Today is Waitangi Day, the national holiday of New Zealand. Our national holiday is today because it commemorates the signing of the Treaty of Waitangi, the document of partnership between the native Maori tribes and the British pioneers that led to the founding of modern New Zealand.

Everyone knows that. Here’s something you probably didn’t know. In the original articles of Australian Federation, which are held for public viewing in the Australian National Museum, it stated clearly that only white people and Maoris were allowed to vote in Australian Federal elections.

Why Maoris?

The framers of the early Australian Constitution were no fools, but they were not right about everything. Back in the late 19th century when the desire for federalism swept the Australian continent in response to an ever-increasing majority of the people being native born, it was anticipated that New Zealand would join the nascent Southern nation as another state.

After all, New Zealand was born of exactly the same sociohistorical phenomenon as Australia – the British Empire – and the white majority of New Zealand was not much culturally different to the white majority of Australia.

There was one catch. The early framers of the Australian constitution knew that the New Zealand Maori had been treated in a significantly different manner to the Aborigines of Australia, and that race attitudes were very different across the Tasman Sea.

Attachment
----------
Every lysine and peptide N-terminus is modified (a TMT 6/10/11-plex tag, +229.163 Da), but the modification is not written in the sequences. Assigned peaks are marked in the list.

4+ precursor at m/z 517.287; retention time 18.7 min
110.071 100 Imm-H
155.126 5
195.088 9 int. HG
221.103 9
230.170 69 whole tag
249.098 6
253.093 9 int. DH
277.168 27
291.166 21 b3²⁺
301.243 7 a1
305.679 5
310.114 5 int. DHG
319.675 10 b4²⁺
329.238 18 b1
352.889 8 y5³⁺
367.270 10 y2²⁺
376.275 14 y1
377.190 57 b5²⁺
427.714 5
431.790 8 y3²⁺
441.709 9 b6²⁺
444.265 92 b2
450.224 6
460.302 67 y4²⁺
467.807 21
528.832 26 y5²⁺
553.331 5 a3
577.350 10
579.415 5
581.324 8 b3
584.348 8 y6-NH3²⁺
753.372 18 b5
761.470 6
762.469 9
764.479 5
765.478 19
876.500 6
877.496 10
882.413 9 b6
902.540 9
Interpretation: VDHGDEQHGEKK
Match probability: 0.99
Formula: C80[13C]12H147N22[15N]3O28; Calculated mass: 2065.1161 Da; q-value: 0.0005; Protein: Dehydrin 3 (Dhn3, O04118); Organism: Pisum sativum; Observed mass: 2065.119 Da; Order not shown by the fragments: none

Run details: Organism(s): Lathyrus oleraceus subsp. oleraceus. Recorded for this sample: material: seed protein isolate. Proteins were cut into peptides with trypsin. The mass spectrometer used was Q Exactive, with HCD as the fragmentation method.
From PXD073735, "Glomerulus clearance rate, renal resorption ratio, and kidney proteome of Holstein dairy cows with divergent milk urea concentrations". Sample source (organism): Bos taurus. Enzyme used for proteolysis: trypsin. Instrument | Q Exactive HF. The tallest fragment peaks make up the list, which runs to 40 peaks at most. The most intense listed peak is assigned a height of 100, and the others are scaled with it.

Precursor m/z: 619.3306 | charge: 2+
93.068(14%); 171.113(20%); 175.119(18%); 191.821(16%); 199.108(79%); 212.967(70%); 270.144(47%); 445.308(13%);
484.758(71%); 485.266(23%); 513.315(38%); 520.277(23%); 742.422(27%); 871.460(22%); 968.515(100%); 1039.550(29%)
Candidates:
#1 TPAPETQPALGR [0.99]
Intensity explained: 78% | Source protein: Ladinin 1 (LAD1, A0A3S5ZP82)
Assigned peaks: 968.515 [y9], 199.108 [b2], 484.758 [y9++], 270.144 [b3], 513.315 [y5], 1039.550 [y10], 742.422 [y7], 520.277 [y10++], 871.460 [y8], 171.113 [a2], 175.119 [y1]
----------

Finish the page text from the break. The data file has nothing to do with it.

Maori New Zealanders have had their own Parliamentary representation since 1868, about a century before Australian Aborigines were considered proper human beings by their settler culture.

In other words, it has been known from the beginning that our attitude to the native people made us fundamentally different in mentality to our brothers across the ditch.

The reason why Maoris were given the right to vote in Australian Federal Elections from the very beginning – unlike any other non-white race on Earth – is because it was understood that white New Zealanders would simply not accept federation into Australia otherwise.

Let’s be very clear about something at this point: this relationship is not one-way traffic. This intent of this essay is not to glorify the mostly middle-class people who colonised New Zealand and contrast them with the mostly working-class people who colonised Australia.

The Treaty of Waitangi is a partnership agreement that the Maoris have lived up to. By the standards of most international treaties in history that makes it very rare – and very precious.

One time at a factory I worked at in Brisbane, a pack of local bogans had cornered me and one of our co-workers, a Maori fellow named John. They engaged us in a conversation about who would win in a fight between the two of us and the six or seven or them.

John grinned and said: “We Kiwis are lovers, not fighters.”

It was a cunning way to defuse the situation, and it ended in good cheer. But it occurred to me shortly afterwards, based on what else I had observed in my half a year in Australia about the relations between white Australians and Aborigines, that it was highly unlikely an Aborigine would find cause to say the same about a white Australian.